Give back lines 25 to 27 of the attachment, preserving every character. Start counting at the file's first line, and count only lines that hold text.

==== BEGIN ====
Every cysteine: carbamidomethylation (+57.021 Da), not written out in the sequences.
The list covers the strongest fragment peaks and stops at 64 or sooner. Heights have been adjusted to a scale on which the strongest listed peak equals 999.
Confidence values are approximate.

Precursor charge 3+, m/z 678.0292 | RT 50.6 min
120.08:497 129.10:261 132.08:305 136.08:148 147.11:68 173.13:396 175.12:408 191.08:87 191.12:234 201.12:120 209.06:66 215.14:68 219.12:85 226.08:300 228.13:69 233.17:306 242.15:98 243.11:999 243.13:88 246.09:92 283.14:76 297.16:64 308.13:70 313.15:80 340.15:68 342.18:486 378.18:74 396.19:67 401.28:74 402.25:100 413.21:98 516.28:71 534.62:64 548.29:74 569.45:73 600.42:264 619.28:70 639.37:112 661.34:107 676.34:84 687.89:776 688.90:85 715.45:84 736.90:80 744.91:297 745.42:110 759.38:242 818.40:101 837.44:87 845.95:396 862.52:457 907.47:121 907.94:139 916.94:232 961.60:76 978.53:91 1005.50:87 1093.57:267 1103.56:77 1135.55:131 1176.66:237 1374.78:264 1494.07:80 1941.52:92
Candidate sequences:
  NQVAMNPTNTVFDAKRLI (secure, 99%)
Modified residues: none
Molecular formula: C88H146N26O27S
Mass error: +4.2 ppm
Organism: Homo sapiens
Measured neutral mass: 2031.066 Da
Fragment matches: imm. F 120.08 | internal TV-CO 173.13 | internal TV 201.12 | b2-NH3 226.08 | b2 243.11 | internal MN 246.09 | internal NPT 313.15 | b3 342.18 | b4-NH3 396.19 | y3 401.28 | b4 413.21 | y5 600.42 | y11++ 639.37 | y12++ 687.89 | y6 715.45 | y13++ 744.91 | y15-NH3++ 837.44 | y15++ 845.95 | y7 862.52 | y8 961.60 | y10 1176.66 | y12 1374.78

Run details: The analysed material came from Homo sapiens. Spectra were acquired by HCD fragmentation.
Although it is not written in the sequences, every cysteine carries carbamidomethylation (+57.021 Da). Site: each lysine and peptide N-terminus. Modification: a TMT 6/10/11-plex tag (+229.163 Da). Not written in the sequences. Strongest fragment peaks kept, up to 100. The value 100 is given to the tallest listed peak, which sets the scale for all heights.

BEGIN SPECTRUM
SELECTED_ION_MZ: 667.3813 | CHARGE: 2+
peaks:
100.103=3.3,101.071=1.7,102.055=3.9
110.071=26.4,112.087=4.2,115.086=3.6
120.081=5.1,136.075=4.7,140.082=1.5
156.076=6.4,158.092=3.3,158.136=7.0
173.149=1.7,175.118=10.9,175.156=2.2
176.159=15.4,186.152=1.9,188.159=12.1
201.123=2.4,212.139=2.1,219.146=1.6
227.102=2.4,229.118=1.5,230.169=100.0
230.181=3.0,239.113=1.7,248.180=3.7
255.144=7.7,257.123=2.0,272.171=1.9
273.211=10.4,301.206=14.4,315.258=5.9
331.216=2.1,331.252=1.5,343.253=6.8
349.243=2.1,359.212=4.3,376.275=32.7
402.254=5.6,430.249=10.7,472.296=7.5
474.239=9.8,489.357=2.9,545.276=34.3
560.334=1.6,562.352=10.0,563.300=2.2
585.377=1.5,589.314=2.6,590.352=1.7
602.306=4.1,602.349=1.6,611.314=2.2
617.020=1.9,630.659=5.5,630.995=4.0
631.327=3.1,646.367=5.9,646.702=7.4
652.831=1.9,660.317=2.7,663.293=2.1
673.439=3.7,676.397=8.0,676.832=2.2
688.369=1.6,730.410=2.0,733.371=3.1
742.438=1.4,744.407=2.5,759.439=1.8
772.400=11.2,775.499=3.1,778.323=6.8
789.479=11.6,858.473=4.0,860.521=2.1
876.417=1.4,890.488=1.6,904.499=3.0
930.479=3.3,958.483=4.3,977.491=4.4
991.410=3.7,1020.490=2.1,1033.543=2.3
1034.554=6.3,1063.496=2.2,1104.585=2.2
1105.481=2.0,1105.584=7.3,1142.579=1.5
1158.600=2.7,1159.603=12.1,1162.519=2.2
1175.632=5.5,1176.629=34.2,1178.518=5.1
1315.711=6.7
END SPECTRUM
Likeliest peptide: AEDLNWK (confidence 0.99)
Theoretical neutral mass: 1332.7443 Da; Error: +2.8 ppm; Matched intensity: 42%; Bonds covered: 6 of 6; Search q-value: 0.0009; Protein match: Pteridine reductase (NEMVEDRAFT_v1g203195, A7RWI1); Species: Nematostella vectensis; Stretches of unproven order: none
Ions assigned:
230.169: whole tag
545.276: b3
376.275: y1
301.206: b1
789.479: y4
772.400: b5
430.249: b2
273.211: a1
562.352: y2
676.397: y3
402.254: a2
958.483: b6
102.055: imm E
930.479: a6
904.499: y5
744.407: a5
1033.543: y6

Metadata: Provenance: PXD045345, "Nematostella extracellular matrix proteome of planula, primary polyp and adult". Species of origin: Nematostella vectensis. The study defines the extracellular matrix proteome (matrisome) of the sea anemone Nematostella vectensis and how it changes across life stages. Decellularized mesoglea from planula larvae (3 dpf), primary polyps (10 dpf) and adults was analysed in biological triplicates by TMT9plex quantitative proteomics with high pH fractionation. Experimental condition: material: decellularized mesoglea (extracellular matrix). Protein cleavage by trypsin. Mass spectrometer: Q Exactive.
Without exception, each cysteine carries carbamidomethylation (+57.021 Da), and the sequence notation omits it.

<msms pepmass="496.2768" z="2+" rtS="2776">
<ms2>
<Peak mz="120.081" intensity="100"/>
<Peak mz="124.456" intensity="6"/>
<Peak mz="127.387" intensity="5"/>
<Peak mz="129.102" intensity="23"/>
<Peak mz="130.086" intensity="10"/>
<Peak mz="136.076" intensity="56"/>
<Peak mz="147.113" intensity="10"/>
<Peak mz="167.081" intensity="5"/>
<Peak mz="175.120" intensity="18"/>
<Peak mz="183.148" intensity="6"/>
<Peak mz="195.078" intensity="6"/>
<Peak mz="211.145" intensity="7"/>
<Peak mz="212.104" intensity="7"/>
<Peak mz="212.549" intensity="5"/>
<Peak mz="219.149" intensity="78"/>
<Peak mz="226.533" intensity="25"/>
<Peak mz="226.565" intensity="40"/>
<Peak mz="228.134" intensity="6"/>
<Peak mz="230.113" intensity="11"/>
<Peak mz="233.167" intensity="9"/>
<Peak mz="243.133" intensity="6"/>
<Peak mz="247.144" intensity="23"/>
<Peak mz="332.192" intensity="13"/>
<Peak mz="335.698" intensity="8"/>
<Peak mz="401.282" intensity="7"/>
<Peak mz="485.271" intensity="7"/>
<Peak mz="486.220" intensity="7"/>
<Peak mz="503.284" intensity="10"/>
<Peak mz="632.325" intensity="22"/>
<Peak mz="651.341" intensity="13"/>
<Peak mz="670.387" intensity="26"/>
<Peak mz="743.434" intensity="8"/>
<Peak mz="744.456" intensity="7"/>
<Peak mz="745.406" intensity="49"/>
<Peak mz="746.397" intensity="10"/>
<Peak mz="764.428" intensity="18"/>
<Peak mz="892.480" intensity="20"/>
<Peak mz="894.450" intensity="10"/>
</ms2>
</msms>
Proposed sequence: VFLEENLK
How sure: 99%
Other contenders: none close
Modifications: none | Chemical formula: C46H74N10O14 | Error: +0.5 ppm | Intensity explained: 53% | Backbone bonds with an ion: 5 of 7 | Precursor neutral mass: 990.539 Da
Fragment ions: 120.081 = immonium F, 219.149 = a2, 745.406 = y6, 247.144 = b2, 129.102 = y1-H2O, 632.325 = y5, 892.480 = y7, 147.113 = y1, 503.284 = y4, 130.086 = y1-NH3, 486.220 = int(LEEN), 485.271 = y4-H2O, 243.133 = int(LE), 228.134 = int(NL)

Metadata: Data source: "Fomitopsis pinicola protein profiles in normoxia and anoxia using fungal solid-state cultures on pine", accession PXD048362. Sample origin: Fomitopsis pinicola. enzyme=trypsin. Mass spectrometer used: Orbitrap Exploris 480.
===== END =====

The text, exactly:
201.123=2.4,212.139=2.1,219.146=1.6
227.102=2.4,229.118=1.5,230.169=100.0
230.181=3.0,239.113=1.7,248.180=3.7